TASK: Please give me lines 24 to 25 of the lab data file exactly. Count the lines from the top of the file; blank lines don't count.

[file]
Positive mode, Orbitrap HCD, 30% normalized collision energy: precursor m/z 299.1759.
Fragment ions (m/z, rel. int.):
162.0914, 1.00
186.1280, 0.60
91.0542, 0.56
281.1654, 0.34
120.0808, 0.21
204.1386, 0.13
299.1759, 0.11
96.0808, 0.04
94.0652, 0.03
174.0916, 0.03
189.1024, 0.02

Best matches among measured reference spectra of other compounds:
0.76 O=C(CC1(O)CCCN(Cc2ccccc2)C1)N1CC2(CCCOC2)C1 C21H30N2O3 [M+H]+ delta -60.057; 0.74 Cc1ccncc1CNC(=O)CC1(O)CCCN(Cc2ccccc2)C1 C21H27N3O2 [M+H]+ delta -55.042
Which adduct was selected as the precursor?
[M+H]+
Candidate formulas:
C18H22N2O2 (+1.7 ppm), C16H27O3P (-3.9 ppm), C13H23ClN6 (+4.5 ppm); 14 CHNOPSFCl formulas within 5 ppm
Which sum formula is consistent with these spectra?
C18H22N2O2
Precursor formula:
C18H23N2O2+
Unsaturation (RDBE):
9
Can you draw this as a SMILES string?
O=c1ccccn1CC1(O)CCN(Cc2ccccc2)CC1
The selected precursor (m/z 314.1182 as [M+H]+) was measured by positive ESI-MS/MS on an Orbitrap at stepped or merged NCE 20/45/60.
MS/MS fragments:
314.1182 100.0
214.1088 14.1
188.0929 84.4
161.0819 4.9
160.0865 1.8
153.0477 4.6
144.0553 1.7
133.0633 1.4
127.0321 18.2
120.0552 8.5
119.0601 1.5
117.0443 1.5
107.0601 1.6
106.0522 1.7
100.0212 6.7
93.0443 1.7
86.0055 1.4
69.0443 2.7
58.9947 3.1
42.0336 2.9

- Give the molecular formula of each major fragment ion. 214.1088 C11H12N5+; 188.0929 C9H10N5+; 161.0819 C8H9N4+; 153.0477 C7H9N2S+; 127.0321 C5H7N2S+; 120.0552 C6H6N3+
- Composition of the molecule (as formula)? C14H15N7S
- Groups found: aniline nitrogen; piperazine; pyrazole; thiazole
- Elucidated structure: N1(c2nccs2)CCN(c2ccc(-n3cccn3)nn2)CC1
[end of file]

Unsaturation (RDBE):
9